Why will monkeypox change its name?

The World Health Organization (WHO) intends to change the name of monkeypox, a viral infection from the same family as common smallpox that has already spread to more than 30 countries, including Brazil.

Why can the name of the disease change?


According to the BBC News, the decision comes after more than 30 scientists pointed to the “urgent need for a (name for the disease and the virus) that is neither discriminatory nor stigmatizing”. According to the researchers, who suggested the name hMPXV, several incorrect references are classifying the disease as African.

Why will monkeypox change its name? Image: Lightspring – Shutterstock

Where did monkeypox come from?

According to information from the Butantan Institute, the first case of monkey pox was recorded in a colony of monkeys kept for research in Denmark (curiously in Europe), in mid-1958. The first human case of this variant was recorded in 1970, in a child in Congo, and later in other African countries.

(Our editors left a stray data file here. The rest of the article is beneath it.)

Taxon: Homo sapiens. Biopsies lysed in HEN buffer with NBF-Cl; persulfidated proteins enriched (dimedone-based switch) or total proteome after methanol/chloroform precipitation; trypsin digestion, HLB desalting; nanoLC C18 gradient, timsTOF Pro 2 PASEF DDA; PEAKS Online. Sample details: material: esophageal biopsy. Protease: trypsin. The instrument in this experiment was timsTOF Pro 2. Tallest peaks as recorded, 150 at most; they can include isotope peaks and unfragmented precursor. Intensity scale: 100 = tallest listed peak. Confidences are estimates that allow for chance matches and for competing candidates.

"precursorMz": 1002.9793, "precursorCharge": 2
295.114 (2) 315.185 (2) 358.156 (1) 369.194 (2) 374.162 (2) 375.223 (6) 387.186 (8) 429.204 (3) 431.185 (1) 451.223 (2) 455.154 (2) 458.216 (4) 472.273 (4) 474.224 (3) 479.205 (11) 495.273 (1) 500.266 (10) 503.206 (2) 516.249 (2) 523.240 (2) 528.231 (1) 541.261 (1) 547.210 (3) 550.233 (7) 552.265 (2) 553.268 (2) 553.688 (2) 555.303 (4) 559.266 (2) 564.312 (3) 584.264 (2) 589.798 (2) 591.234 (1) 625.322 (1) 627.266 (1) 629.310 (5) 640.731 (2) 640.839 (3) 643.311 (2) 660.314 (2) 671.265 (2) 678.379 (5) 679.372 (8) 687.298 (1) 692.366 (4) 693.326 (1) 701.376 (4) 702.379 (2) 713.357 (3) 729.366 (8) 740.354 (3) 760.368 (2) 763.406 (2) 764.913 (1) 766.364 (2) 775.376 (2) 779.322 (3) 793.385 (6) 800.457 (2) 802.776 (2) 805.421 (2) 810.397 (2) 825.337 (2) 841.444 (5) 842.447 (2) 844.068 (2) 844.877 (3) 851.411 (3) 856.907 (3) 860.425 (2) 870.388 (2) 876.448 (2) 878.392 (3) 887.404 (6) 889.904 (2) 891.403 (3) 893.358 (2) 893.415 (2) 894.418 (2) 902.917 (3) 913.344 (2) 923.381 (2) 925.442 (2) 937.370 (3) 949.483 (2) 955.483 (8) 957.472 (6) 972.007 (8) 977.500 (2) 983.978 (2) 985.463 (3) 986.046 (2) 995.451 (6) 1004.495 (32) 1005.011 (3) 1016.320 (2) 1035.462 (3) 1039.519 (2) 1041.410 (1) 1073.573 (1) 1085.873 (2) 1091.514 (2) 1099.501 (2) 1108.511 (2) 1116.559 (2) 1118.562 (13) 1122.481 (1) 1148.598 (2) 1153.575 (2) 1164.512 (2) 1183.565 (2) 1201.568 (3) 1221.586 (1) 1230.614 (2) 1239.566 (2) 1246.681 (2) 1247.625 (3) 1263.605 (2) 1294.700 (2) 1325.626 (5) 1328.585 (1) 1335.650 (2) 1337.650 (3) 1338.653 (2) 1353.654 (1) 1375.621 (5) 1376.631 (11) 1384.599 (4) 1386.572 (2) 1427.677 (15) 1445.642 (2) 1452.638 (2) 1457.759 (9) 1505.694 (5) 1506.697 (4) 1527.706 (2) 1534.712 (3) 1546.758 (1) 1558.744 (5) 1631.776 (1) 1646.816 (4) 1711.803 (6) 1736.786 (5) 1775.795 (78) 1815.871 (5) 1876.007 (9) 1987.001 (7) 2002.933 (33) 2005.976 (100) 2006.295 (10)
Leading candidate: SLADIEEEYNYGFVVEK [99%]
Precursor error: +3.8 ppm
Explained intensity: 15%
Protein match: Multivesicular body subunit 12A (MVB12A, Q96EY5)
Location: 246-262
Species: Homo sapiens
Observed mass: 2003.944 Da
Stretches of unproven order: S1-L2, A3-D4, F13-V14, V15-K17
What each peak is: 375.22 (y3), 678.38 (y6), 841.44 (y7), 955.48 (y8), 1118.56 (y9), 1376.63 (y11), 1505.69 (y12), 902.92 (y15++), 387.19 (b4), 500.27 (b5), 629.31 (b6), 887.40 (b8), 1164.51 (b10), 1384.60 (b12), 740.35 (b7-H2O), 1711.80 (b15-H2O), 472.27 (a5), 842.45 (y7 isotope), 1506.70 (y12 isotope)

Because it is considered endemic (permanently present in a region) in tropical forest areas in Central and West Africa, many people associate the virus only with these regions, however, the disease has already caused outbreaks in other places – as is currently the case. .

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The first time the virus was seen outside of Africa was in 2003 in the US. At the time, 81 cases were recorded, but no deaths. The biggest outbreak to date was from Nigeria in 2017, when 172 suspected cases were reported.

It is not yet clear what caused the current cases of the disease that reaches Europe, North America and Australia. Scientists are betting on two hypotheses: mutation of the virus or reduction in vaccination coverage for smallpox (which has been considered eradicated in the world since 1980).

With the situation considered unusual by many experts, the WHO will discuss this month the possibility of classifying the outbreak as a “public health emergency of international concern”. The same happened with H1N1 (2009), polio (2014), Zika (2016), Ebola (2019) and Covid (2020).

It is worth remembering that, the same happened with the arrival of mutations of the Covid-19 virus, when the WHO decided to give a proper name to each strain, avoiding stigmas related to the countries where the variants were found. Remember the case here.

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About Jenni Smith

She's our PC girl, so anything is up to her. She is also responsible for the videos of Play Crazy Game, as well as giving a leg in the news.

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